I’ve been at Atkins for less than a year now. At my previous position, my hiring manager told me that I was not the person that he hired. On some level I understood this, but on another level I still felt very productive and capable, and an asset to any company. So when I went through the hiring process here, I was determined to go in with full disclosure about my medical condition. I did not experience any discrimination then or since. I’ve been very impressed with the way Atkins has embraced my talents and focused on what I’m bringing to the company, as opposed to my limitations.
Channeling experience into innovation
Working in the Human Centred Design Team at Atkins, we incorporate disability awareness into our engineering solutions and design for disabilities. Motivated by my disease I’m currently working on a type-to-speech application. And having reached out on social media, I have the feeling that I’m the only person who is developing something like this. I acquired a chorded keyset that you can wear on your hand like a glove. Learning to use it is the first step. This particular keyset is designed to chord one handed, and you can choose which hand to use. I originally started to learn left handed, but when I got to the interactive lesson on typing the letter “z”, I had trouble tapping my middle and pinky finger without the ring finger trying to participate. My next step will be to try the right hand. What I type is ‘Bluetoothed’ to a device, such as a smartphone. I will then be looking for a good app to convert into speech. If one is not available already, then I will be learning how to program an app to do so. I’ve just started on this exciting project, and would love to collaborate with someone like an Occupational Therapist who could prescribe this equipment that I’m designing. As I get further into the project, I have a few interested collaborators who have promised their support in developing this further. I have even made some new friends in this effort.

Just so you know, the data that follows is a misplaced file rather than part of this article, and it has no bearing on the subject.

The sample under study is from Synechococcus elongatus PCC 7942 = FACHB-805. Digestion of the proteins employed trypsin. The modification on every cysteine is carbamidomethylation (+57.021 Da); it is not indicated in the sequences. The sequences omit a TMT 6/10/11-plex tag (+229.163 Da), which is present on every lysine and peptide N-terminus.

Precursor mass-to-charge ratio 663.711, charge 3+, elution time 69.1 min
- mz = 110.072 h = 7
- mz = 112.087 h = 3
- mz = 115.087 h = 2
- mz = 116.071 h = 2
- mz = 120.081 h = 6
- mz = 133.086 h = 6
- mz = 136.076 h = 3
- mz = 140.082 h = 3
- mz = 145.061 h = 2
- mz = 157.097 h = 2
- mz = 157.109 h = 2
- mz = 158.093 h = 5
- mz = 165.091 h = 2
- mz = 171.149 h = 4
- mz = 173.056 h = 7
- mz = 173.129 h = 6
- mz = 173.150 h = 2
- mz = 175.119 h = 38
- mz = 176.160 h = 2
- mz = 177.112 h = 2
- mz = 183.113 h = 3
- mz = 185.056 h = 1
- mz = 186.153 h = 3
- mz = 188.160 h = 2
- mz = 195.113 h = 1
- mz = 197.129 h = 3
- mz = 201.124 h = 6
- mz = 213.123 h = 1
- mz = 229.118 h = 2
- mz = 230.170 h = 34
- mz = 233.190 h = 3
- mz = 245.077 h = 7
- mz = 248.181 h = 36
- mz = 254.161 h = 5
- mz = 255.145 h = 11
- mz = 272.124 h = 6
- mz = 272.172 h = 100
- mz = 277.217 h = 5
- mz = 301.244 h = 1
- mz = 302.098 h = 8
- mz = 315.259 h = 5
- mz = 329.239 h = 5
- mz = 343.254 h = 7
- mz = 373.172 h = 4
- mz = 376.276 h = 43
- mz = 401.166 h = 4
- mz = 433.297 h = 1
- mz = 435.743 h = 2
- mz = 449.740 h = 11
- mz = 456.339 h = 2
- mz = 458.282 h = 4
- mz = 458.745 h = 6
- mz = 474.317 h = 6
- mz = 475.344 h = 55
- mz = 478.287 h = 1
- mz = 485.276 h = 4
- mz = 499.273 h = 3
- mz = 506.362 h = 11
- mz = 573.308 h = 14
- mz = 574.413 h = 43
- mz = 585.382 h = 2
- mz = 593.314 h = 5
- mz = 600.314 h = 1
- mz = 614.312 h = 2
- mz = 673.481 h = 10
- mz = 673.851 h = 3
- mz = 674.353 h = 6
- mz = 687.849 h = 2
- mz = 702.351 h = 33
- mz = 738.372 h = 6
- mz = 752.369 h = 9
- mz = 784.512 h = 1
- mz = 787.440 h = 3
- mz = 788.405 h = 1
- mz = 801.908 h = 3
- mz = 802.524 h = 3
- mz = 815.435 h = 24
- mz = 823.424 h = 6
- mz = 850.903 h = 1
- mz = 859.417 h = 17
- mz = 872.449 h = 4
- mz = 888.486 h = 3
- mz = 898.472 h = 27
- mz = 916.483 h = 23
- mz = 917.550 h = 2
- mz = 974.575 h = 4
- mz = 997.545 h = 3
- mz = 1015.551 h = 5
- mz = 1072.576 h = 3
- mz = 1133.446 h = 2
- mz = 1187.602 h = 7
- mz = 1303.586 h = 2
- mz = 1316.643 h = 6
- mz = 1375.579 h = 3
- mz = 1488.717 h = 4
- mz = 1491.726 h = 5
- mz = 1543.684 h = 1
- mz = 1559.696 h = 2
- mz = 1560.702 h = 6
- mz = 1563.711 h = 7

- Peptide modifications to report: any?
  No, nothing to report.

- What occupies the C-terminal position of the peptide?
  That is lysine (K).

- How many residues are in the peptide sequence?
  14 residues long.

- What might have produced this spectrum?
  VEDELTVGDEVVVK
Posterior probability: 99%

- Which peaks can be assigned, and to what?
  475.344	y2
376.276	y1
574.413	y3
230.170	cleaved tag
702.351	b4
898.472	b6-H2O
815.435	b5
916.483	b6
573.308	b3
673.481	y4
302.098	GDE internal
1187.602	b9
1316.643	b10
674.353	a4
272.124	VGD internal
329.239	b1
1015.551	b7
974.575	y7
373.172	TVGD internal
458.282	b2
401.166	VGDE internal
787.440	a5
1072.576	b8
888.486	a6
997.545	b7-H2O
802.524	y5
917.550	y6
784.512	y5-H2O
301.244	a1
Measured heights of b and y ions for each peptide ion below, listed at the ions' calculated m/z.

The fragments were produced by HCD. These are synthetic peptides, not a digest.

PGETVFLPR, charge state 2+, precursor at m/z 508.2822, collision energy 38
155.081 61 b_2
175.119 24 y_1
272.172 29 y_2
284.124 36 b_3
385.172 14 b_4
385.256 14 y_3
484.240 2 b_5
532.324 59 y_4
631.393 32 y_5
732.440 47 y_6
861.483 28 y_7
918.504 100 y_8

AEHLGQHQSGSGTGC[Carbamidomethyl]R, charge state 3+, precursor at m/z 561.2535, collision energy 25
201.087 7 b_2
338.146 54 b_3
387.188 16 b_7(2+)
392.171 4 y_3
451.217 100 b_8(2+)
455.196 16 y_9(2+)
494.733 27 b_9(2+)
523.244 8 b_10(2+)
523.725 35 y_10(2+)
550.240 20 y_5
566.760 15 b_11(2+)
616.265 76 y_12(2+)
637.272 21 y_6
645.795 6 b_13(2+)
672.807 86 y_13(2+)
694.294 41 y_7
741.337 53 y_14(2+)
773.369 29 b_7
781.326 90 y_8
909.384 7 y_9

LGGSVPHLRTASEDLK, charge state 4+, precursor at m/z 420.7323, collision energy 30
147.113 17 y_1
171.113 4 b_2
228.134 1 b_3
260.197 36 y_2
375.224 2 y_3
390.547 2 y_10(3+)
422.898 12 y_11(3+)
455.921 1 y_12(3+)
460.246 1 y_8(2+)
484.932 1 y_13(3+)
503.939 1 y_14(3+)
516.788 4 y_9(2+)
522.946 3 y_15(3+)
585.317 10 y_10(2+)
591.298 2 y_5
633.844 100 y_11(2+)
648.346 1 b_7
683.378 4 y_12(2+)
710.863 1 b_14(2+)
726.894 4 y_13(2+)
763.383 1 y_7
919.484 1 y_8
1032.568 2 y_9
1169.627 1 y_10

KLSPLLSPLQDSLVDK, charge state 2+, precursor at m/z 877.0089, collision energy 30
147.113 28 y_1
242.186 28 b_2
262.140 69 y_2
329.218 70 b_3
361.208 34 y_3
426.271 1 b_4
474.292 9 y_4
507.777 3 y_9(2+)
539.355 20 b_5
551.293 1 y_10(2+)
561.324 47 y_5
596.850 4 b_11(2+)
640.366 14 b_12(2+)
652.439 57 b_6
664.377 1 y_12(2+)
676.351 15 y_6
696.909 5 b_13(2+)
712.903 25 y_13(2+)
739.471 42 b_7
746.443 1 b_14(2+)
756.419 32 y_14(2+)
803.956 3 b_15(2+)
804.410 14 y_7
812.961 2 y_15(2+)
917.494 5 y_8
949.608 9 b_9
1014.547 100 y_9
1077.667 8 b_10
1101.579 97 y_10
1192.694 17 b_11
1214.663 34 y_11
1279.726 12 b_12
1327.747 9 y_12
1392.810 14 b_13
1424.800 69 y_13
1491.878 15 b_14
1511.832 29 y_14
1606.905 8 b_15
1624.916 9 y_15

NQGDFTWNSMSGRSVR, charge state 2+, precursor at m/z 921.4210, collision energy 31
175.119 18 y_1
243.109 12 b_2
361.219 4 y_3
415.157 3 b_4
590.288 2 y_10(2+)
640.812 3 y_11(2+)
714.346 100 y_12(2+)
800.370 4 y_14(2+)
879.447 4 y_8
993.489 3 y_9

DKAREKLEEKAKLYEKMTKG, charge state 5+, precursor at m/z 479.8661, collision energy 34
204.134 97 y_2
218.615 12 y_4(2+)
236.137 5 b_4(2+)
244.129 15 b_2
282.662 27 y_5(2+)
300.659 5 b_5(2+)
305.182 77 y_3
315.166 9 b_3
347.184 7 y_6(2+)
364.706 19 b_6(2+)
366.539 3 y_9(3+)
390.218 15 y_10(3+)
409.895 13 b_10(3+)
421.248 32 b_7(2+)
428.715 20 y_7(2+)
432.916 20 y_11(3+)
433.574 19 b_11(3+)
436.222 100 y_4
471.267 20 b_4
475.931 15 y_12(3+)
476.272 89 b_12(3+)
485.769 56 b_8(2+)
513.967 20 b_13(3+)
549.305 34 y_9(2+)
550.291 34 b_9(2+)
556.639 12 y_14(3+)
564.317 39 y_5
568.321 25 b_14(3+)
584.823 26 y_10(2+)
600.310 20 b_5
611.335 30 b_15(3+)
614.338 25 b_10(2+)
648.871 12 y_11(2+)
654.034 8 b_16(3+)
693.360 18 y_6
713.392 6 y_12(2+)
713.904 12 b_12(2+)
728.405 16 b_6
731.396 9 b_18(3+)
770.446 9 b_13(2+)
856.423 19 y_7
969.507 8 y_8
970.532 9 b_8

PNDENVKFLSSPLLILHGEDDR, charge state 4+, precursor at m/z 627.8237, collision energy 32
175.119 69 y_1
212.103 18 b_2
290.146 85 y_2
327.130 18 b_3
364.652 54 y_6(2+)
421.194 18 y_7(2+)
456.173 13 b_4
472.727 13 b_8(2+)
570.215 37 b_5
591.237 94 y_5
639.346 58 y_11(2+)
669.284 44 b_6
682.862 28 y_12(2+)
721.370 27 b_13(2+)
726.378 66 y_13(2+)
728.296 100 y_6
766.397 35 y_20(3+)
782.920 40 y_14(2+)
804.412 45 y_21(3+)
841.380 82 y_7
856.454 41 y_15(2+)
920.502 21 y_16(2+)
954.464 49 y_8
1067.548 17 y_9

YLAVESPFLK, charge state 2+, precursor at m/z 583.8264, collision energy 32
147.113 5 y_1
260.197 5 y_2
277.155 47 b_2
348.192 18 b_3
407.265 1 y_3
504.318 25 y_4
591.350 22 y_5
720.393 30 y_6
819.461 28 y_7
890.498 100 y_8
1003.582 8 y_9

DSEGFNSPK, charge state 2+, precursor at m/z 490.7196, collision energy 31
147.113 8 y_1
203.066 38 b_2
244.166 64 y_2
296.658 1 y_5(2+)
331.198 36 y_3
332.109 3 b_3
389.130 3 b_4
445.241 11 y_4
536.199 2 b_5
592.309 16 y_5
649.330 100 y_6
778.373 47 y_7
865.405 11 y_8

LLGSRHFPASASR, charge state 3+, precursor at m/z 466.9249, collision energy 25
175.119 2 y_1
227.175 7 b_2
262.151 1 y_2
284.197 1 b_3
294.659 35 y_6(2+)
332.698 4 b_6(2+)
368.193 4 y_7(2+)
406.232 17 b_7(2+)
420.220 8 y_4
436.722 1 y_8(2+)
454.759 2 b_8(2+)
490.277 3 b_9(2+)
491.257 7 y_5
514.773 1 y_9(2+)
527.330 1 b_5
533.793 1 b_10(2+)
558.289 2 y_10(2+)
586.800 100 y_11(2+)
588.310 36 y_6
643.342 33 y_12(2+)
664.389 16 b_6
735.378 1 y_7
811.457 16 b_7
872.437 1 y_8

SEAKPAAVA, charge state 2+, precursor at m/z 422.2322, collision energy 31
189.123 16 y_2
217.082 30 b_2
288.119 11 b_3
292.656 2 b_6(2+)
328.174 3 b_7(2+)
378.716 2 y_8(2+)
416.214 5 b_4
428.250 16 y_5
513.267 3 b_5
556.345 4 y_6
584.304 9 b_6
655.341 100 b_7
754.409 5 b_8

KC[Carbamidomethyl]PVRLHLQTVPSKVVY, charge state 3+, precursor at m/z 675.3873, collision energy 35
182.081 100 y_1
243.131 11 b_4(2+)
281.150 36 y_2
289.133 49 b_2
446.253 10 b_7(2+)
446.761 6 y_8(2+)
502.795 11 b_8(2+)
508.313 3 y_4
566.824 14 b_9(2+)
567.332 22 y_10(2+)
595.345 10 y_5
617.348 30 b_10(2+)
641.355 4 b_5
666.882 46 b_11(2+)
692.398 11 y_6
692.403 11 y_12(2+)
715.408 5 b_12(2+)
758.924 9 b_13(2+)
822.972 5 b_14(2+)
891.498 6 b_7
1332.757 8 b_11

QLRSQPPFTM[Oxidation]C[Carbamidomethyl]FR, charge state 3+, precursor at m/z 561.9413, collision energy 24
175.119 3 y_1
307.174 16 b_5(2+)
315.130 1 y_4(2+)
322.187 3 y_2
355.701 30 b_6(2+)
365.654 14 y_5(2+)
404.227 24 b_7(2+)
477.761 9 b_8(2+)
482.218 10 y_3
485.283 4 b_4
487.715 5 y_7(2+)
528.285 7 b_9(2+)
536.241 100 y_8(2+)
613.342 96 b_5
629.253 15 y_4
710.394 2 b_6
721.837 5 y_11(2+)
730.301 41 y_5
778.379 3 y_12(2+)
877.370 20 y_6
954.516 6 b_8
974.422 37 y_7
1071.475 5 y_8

Trigeminal Neuralgia can be debilitating and it’s quite common to go on disability benefits when you get it. So most people who have this disease are shocked to hear that I still work. But imagine if someone who can’t walk was told, “If you want to work, first you’ll have to invent the wheelchair.” It’s ridiculous, and I hope to change things for people like me.